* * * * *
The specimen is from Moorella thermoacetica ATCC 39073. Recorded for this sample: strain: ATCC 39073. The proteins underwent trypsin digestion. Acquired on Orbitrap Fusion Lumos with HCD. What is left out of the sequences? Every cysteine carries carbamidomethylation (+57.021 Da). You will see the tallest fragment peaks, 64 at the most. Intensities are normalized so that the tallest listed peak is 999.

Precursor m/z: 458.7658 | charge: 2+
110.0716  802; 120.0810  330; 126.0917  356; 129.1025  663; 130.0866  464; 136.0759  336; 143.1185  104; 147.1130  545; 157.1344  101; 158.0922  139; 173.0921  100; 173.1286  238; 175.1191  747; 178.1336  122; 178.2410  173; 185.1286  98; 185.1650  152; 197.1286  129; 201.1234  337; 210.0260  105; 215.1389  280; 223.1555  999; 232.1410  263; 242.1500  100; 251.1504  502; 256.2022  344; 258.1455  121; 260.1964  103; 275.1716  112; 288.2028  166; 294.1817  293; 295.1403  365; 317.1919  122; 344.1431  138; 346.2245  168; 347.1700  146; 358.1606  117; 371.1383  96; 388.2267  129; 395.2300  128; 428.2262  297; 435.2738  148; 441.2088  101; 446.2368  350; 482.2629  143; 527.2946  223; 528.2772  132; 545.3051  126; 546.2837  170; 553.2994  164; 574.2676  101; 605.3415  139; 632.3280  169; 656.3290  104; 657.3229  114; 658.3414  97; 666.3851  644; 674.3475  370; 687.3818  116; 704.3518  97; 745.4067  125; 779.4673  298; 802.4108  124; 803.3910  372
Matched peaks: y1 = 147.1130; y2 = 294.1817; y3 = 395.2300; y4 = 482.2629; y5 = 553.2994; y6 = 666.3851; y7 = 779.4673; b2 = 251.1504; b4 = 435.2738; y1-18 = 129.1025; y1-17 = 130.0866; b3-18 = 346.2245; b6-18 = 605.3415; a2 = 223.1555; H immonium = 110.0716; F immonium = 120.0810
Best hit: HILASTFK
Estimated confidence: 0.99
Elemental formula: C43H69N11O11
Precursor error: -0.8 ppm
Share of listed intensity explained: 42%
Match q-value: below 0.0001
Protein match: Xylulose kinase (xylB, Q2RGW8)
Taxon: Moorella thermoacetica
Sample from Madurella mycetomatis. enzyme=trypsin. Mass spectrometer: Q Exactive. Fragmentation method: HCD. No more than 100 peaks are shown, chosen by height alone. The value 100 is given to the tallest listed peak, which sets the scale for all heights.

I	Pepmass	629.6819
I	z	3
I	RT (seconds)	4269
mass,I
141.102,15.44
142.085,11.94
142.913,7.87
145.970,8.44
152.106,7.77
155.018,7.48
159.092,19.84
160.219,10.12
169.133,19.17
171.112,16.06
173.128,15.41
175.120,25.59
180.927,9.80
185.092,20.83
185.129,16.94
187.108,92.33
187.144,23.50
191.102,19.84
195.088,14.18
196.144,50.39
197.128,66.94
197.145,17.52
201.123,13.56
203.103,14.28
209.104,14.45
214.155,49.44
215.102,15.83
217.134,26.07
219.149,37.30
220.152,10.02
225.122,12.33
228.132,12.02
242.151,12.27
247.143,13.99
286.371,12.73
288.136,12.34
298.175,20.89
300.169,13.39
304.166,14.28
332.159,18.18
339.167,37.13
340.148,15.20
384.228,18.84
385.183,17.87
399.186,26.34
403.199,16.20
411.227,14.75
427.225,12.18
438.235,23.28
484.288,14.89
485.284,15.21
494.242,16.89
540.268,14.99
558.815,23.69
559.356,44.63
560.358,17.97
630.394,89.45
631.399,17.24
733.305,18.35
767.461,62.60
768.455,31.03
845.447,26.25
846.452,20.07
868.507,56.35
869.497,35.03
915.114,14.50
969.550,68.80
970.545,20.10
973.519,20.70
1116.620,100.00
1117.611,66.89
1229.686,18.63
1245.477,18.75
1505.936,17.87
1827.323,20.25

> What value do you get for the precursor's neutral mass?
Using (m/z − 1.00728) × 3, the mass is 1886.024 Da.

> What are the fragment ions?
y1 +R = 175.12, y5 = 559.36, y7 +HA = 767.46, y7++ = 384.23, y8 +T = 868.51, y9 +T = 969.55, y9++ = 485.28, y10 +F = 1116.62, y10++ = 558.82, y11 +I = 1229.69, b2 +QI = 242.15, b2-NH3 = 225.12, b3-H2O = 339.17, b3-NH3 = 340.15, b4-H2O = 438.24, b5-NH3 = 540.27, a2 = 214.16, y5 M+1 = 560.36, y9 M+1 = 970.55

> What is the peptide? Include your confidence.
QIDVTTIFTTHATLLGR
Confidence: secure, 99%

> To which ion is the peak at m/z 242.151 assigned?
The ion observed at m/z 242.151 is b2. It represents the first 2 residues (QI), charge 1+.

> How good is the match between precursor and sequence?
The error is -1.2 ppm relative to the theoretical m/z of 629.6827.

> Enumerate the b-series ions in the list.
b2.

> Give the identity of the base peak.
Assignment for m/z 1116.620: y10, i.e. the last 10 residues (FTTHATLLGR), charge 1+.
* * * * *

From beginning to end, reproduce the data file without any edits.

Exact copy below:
The specimen is from Moorella thermoacetica ATCC 39073. Recorded for this sample: strain: ATCC 39073. The proteins underwent trypsin digestion. Acquired on Orbitrap Fusion Lumos with HCD. What is left out of the sequences? Every cysteine carries carbamidomethylation (+57.021 Da). You will see the tallest fragment peaks, 64 at the most. Intensities are normalized so that the tallest listed peak is 999.

Precursor m/z: 458.7658 | charge: 2+
110.0716  802; 120.0810  330; 126.0917  356; 129.1025  663; 130.0866  464; 136.0759  336; 143.1185  104; 147.1130  545; 157.1344  101; 158.0922  139; 173.0921  100; 173.1286  238; 175.1191  747; 178.1336  122; 178.2410  173; 185.1286  98; 185.1650  152; 197.1286  129; 201.1234  337; 210.0260  105; 215.1389  280; 223.1555  999; 232.1410  263; 242.1500  100; 251.1504  502; 256.2022  344; 258.1455  121; 260.1964  103; 275.1716  112; 288.2028  166; 294.1817  293; 295.1403  365; 317.1919  122; 344.1431  138; 346.2245  168; 347.1700  146; 358.1606  117; 371.1383  96; 388.2267  129; 395.2300  128; 428.2262  297; 435.2738  148; 441.2088  101; 446.2368  350; 482.2629  143; 527.2946  223; 528.2772  132; 545.3051  126; 546.2837  170; 553.2994  164; 574.2676  101; 605.3415  139; 632.3280  169; 656.3290  104; 657.3229  114; 658.3414  97; 666.3851  644; 674.3475  370; 687.3818  116; 704.3518  97; 745.4067  125; 779.4673  298; 802.4108  124; 803.3910  372
Matched peaks: y1 = 147.1130; y2 = 294.1817; y3 = 395.2300; y4 = 482.2629; y5 = 553.2994; y6 = 666.3851; y7 = 779.4673; b2 = 251.1504; b4 = 435.2738; y1-18 = 129.1025; y1-17 = 130.0866; b3-18 = 346.2245; b6-18 = 605.3415; a2 = 223.1555; H immonium = 110.0716; F immonium = 120.0810
Best hit: HILASTFK
Estimated confidence: 0.99
Elemental formula: C43H69N11O11
Precursor error: -0.8 ppm
Share of listed intensity explained: 42%
Match q-value: below 0.0001
Protein match: Xylulose kinase (xylB, Q2RGW8)
Taxon: Moorella thermoacetica
Sample from Madurella mycetomatis. enzyme=trypsin. Mass spectrometer: Q Exactive. Fragmentation method: HCD. No more than 100 peaks are shown, chosen by height alone. The value 100 is given to the tallest listed peak, which sets the scale for all heights.

I	Pepmass	629.6819
I	z	3
I	RT (seconds)	4269
mass,I
141.102,15.44
142.085,11.94
142.913,7.87
145.970,8.44
152.106,7.77
155.018,7.48
159.092,19.84
160.219,10.12
169.133,19.17
171.112,16.06
173.128,15.41
175.120,25.59
180.927,9.80
185.092,20.83
185.129,16.94
187.108,92.33
187.144,23.50
191.102,19.84
195.088,14.18
196.144,50.39
197.128,66.94
197.145,17.52
201.123,13.56
203.103,14.28
209.104,14.45
214.155,49.44
215.102,15.83
217.134,26.07
219.149,37.30
220.152,10.02
225.122,12.33
228.132,12.02
242.151,12.27
247.143,13.99
286.371,12.73
288.136,12.34
298.175,20.89
300.169,13.39
304.166,14.28
332.159,18.18
339.167,37.13
340.148,15.20
384.228,18.84
385.183,17.87
399.186,26.34
403.199,16.20
411.227,14.75
427.225,12.18
438.235,23.28
484.288,14.89
485.284,15.21
494.242,16.89
540.268,14.99
558.815,23.69
559.356,44.63
560.358,17.97
630.394,89.45
631.399,17.24
733.305,18.35
767.461,62.60
768.455,31.03
845.447,26.25
846.452,20.07
868.507,56.35
869.497,35.03
915.114,14.50
969.550,68.80
970.545,20.10
973.519,20.70
1116.620,100.00
1117.611,66.89
1229.686,18.63
1245.477,18.75
1505.936,17.87
1827.323,20.25

> What value do you get for the precursor's neutral mass?
Using (m/z − 1.00728) × 3, the mass is 1886.024 Da.

> What are the fragment ions?
y1 +R = 175.12, y5 = 559.36, y7 +HA = 767.46, y7++ = 384.23, y8 +T = 868.51, y9 +T = 969.55, y9++ = 485.28, y10 +F = 1116.62, y10++ = 558.82, y11 +I = 1229.69, b2 +QI = 242.15, b2-NH3 = 225.12, b3-H2O = 339.17, b3-NH3 = 340.15, b4-H2O = 438.24, b5-NH3 = 540.27, a2 = 214.16, y5 M+1 = 560.36, y9 M+1 = 970.55

> What is the peptide? Include your confidence.
QIDVTTIFTTHATLLGR
Confidence: secure, 99%

> To which ion is the peak at m/z 242.151 assigned?
The ion observed at m/z 242.151 is b2. It represents the first 2 residues (QI), charge 1+.

> How good is the match between precursor and sequence?
The error is -1.2 ppm relative to the theoretical m/z of 629.6827.

> Enumerate the b-series ions in the list.
b2.

> Give the identity of the base peak.
Assignment for m/z 1116.620: y10, i.e. the last 10 residues (FTTHATLLGR), charge 1+.